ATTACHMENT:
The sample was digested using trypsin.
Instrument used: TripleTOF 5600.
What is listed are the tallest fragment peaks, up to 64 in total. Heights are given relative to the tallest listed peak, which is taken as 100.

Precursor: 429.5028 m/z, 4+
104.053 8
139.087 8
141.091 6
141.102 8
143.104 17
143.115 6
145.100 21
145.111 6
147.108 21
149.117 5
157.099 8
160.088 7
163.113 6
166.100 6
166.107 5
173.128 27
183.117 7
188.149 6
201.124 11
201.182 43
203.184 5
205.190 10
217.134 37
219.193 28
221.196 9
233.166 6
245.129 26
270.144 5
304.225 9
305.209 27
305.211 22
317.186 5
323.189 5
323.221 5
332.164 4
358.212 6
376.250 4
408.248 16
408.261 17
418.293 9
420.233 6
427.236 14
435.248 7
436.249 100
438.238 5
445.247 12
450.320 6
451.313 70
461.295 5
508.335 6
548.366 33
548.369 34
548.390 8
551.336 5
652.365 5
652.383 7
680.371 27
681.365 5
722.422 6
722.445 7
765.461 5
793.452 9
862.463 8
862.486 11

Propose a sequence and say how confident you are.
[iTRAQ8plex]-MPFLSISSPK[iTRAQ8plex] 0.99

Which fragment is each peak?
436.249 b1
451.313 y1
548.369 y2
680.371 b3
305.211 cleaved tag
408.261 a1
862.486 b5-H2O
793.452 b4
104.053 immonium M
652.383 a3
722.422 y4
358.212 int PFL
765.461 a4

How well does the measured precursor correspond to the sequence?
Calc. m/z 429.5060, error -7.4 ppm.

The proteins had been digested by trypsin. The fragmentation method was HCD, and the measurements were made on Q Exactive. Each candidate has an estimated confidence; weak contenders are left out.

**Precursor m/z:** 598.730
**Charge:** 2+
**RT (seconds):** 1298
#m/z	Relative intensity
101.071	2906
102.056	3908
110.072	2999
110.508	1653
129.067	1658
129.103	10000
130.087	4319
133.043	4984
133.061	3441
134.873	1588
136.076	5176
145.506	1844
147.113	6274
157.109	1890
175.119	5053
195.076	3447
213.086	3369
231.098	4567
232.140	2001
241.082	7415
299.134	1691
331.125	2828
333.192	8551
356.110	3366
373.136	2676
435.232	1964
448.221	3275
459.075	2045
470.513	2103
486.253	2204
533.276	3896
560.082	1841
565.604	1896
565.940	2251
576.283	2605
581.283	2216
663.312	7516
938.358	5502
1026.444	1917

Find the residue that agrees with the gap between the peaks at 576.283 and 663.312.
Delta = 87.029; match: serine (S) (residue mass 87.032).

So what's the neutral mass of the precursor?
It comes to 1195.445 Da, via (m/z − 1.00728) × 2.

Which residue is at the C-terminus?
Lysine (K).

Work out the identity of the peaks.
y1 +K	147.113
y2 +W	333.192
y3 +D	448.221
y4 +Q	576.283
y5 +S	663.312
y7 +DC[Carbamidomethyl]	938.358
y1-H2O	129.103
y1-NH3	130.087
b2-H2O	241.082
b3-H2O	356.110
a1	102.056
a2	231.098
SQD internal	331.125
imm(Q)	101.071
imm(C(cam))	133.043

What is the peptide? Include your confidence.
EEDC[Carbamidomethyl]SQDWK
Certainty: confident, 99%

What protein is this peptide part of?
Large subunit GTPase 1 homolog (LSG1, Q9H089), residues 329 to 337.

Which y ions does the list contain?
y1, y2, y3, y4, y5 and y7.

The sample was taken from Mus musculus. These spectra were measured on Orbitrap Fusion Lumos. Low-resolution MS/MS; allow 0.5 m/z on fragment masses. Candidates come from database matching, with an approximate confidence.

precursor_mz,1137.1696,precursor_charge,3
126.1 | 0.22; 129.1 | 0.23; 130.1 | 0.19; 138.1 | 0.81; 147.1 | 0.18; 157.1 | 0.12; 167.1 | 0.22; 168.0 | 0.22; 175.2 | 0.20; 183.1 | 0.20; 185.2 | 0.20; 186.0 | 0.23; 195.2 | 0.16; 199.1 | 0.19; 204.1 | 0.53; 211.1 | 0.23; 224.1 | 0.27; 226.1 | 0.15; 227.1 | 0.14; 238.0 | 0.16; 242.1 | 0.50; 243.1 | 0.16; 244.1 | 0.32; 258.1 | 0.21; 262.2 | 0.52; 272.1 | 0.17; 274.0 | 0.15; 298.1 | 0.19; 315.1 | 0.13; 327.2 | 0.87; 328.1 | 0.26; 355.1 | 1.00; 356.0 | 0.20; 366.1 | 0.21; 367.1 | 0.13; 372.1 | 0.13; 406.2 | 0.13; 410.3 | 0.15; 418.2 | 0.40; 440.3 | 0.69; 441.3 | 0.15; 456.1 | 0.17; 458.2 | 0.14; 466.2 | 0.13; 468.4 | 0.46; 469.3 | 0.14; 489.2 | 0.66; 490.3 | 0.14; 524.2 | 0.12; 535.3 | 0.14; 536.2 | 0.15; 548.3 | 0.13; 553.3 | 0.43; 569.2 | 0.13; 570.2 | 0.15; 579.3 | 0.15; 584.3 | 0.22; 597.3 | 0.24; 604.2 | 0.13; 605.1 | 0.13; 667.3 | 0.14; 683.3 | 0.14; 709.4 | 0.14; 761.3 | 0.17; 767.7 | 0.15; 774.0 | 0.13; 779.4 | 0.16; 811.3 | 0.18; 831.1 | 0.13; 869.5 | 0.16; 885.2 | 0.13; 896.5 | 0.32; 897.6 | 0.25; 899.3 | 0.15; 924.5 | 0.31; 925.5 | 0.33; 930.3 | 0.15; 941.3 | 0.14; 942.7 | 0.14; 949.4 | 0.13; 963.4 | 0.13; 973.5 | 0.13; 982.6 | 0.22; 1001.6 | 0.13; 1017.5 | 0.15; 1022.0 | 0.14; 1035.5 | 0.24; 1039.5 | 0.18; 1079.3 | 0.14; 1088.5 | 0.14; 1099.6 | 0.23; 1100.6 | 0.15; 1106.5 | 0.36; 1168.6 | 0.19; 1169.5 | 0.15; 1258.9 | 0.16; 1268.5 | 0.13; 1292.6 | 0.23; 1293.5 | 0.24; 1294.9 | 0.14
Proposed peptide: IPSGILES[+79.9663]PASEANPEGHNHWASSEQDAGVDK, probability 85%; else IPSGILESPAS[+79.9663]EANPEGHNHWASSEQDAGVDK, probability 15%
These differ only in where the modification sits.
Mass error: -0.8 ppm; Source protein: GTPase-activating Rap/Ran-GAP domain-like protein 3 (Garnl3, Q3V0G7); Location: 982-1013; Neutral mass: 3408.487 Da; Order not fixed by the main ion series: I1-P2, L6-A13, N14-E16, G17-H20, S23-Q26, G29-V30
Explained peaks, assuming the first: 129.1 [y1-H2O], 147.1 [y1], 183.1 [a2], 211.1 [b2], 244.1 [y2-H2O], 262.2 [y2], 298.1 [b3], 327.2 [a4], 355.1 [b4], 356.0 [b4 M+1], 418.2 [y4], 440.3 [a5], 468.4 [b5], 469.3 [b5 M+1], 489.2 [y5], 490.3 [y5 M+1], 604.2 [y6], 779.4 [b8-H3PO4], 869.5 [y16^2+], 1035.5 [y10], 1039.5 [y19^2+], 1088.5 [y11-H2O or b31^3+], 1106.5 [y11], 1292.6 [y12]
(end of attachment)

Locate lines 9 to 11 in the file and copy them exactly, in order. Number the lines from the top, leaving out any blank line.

143.104 17
143.115 6
145.100 21